Thursday 28 April 2016 12:37pm
The Otago Post issue 9
How neurons evolved, why people have long harboured the desire to travel to Antarctica and whether gastric bypass can help cure diabetes were among the nine thesis projects presented at the University’s Three Minute Thesis competition final in August.
The annual event provides doctoral students with a forum for practising their presentation skills and an opportunity to distil the essence of their research into a succinct three-minute ‘sound bite.’ The only visual aid permitted is a single, static Powerpoint slide.
Candidates are required to present for no longer than three minutes on their thesis topic. Pitched at intelligent layperson level, their presentations should describe their research, communicate its significance and impart their enthusiasm for it.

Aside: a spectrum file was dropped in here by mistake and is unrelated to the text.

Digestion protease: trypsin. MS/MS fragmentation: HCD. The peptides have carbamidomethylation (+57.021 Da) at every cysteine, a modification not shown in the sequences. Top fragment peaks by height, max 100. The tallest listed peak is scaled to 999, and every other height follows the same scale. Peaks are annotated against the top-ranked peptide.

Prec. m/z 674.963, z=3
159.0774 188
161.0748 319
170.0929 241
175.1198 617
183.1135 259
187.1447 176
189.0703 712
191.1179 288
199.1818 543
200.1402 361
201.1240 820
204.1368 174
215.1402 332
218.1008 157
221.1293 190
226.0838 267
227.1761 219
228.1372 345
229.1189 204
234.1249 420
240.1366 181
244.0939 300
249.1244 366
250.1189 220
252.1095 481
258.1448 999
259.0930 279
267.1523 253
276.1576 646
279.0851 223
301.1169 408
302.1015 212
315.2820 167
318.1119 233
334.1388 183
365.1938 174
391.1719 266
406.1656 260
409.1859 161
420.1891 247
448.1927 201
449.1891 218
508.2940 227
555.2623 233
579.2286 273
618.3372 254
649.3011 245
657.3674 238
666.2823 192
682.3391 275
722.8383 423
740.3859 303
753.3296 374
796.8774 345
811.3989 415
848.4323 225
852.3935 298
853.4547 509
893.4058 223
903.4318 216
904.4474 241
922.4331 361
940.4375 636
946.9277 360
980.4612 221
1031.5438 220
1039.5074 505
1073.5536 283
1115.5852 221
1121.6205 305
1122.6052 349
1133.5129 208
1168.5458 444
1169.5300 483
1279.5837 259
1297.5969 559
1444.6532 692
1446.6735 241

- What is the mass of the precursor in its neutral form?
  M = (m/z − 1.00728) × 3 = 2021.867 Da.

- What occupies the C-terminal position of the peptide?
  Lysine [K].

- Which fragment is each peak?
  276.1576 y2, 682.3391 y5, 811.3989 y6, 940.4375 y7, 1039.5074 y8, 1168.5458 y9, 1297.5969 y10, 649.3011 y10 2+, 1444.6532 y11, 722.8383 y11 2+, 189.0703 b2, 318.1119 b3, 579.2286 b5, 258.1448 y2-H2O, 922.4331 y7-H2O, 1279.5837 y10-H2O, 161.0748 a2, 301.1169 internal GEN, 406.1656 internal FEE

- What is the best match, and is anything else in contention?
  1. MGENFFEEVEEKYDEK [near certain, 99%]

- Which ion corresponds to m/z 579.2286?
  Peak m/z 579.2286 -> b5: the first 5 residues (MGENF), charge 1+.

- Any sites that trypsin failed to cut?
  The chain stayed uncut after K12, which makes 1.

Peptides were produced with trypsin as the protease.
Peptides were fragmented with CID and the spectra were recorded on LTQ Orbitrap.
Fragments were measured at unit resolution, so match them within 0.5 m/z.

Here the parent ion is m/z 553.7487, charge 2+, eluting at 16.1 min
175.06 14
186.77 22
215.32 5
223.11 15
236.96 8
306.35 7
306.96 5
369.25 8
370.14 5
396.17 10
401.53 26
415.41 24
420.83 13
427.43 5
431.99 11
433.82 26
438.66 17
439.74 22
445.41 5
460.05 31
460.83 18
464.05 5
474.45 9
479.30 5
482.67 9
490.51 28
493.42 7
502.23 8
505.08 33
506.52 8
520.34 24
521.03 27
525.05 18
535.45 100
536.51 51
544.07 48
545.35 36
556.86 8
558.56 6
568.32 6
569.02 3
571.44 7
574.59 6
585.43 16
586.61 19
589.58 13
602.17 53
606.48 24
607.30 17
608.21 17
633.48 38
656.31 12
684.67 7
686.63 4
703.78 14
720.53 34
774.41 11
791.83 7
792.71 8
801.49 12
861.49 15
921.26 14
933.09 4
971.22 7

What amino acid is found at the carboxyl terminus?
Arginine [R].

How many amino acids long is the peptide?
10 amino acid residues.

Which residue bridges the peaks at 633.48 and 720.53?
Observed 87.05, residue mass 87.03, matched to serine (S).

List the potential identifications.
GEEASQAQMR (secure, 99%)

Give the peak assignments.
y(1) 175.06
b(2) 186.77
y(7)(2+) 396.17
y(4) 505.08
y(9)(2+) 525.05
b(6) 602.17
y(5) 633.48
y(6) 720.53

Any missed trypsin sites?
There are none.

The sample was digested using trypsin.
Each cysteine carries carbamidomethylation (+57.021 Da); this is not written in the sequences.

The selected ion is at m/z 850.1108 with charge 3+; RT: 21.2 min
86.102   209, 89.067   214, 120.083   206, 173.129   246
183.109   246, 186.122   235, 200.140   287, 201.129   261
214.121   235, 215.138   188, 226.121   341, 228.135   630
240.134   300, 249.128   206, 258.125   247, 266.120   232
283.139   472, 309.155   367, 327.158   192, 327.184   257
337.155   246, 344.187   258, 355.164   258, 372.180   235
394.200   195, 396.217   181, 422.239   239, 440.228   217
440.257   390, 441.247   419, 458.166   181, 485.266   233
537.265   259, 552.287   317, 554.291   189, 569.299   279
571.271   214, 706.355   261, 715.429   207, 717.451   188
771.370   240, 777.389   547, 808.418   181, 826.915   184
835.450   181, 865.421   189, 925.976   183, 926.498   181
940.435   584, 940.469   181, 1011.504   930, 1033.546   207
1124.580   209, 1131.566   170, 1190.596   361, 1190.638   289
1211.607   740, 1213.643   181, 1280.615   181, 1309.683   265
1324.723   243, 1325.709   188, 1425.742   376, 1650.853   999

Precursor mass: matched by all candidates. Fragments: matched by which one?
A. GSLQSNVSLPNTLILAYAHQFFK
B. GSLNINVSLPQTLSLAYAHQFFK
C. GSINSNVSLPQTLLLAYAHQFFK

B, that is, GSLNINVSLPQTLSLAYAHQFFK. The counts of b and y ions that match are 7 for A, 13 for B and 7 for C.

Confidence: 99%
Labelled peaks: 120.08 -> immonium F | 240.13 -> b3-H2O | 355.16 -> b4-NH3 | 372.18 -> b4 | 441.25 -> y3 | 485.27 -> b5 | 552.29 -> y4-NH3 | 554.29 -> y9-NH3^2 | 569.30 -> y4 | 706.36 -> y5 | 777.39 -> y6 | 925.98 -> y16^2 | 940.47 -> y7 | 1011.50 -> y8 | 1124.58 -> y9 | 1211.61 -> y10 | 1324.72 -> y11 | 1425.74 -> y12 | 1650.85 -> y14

“The competition is an excellent chance for PhD candidates to practice presentation skills and showcase some of the valuable research being carried out by doctoral candidates,” says Doctoral and Scholarships Office Manager, Chris Stoddart.
This judges considered how engaging the speakers were and how comprehensible they made their research for a wider audience. The winner was Jack Rivers from the Department of Pharmacology and Toxicology, whose thesis topic is ‘Cannabinoid Receptor 2 and its role in Neuroinflammation’.